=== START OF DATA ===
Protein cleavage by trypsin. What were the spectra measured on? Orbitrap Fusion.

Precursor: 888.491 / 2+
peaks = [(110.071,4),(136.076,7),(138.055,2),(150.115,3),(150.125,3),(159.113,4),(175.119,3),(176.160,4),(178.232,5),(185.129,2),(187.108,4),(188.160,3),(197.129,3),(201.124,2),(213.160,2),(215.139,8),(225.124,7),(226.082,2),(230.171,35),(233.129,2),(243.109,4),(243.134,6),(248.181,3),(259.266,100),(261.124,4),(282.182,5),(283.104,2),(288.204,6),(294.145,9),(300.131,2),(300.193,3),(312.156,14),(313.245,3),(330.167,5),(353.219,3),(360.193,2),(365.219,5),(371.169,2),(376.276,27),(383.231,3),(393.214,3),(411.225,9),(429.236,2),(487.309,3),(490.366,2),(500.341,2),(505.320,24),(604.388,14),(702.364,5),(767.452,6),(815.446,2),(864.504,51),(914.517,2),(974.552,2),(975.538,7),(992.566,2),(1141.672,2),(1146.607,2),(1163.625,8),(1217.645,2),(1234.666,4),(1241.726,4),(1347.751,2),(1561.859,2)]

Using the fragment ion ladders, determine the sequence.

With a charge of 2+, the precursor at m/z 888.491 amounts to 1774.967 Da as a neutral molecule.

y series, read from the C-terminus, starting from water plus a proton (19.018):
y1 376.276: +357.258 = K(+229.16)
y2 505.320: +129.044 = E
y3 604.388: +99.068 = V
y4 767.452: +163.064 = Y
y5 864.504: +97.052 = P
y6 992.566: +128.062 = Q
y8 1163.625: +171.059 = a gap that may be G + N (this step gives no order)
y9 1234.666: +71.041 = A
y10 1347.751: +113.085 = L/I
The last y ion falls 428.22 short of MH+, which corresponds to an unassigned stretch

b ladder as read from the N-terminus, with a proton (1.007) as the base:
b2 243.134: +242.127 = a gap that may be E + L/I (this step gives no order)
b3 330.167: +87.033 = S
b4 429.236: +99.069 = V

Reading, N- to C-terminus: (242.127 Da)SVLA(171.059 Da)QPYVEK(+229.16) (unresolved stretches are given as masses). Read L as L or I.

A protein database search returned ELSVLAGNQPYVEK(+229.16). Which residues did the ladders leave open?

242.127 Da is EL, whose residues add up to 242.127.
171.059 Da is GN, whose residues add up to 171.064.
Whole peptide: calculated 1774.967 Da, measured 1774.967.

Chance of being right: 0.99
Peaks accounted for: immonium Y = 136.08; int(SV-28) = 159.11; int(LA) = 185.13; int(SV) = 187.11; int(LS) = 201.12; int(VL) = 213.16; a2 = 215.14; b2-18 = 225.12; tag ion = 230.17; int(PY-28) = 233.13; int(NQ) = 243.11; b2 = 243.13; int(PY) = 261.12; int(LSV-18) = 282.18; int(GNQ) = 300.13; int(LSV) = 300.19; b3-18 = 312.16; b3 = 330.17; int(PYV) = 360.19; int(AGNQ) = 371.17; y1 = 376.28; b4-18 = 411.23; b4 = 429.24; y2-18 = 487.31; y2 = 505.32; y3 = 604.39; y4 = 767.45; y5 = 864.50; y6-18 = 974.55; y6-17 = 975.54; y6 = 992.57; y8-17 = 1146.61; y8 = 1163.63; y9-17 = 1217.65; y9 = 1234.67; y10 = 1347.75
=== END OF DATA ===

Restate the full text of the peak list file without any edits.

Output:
Protein cleavage by trypsin. What were the spectra measured on? Orbitrap Fusion.

Precursor: 888.491 / 2+
peaks = [(110.071,4),(136.076,7),(138.055,2),(150.115,3),(150.125,3),(159.113,4),(175.119,3),(176.160,4),(178.232,5),(185.129,2),(187.108,4),(188.160,3),(197.129,3),(201.124,2),(213.160,2),(215.139,8),(225.124,7),(226.082,2),(230.171,35),(233.129,2),(243.109,4),(243.134,6),(248.181,3),(259.266,100),(261.124,4),(282.182,5),(283.104,2),(288.204,6),(294.145,9),(300.131,2),(300.193,3),(312.156,14),(313.245,3),(330.167,5),(353.219,3),(360.193,2),(365.219,5),(371.169,2),(376.276,27),(383.231,3),(393.214,3),(411.225,9),(429.236,2),(487.309,3),(490.366,2),(500.341,2),(505.320,24),(604.388,14),(702.364,5),(767.452,6),(815.446,2),(864.504,51),(914.517,2),(974.552,2),(975.538,7),(992.566,2),(1141.672,2),(1146.607,2),(1163.625,8),(1217.645,2),(1234.666,4),(1241.726,4),(1347.751,2),(1561.859,2)]

Using the fragment ion ladders, determine the sequence.

With a charge of 2+, the precursor at m/z 888.491 amounts to 1774.967 Da as a neutral molecule.

y series, read from the C-terminus, starting from water plus a proton (19.018):
y1 376.276: +357.258 = K(+229.16)
y2 505.320: +129.044 = E
y3 604.388: +99.068 = V
y4 767.452: +163.064 = Y
y5 864.504: +97.052 = P
y6 992.566: +128.062 = Q
y8 1163.625: +171.059 = a gap that may be G + N (this step gives no order)
y9 1234.666: +71.041 = A
y10 1347.751: +113.085 = L/I
The last y ion falls 428.22 short of MH+, which corresponds to an unassigned stretch

b ladder as read from the N-terminus, with a proton (1.007) as the base:
b2 243.134: +242.127 = a gap that may be E + L/I (this step gives no order)
b3 330.167: +87.033 = S
b4 429.236: +99.069 = V

Reading, N- to C-terminus: (242.127 Da)SVLA(171.059 Da)QPYVEK(+229.16) (unresolved stretches are given as masses). Read L as L or I.

A protein database search returned ELSVLAGNQPYVEK(+229.16). Which residues did the ladders leave open?

242.127 Da is EL, whose residues add up to 242.127.
171.059 Da is GN, whose residues add up to 171.064.
Whole peptide: calculated 1774.967 Da, measured 1774.967.

Chance of being right: 0.99
Peaks accounted for: immonium Y = 136.08; int(SV-28) = 159.11; int(LA) = 185.13; int(SV) = 187.11; int(LS) = 201.12; int(VL) = 213.16; a2 = 215.14; b2-18 = 225.12; tag ion = 230.17; int(PY-28) = 233.13; int(NQ) = 243.11; b2 = 243.13; int(PY) = 261.12; int(LSV-18) = 282.18; int(GNQ) = 300.13; int(LSV) = 300.19; b3-18 = 312.16; b3 = 330.17; int(PYV) = 360.19; int(AGNQ) = 371.17; y1 = 376.28; b4-18 = 411.23; b4 = 429.24; y2-18 = 487.31; y2 = 505.32; y3 = 604.39; y4 = 767.45; y5 = 864.50; y6-18 = 974.55; y6-17 = 975.54; y6 = 992.57; y8-17 = 1146.61; y8 = 1163.63; y9-17 = 1217.65; y9 = 1234.67; y10 = 1347.75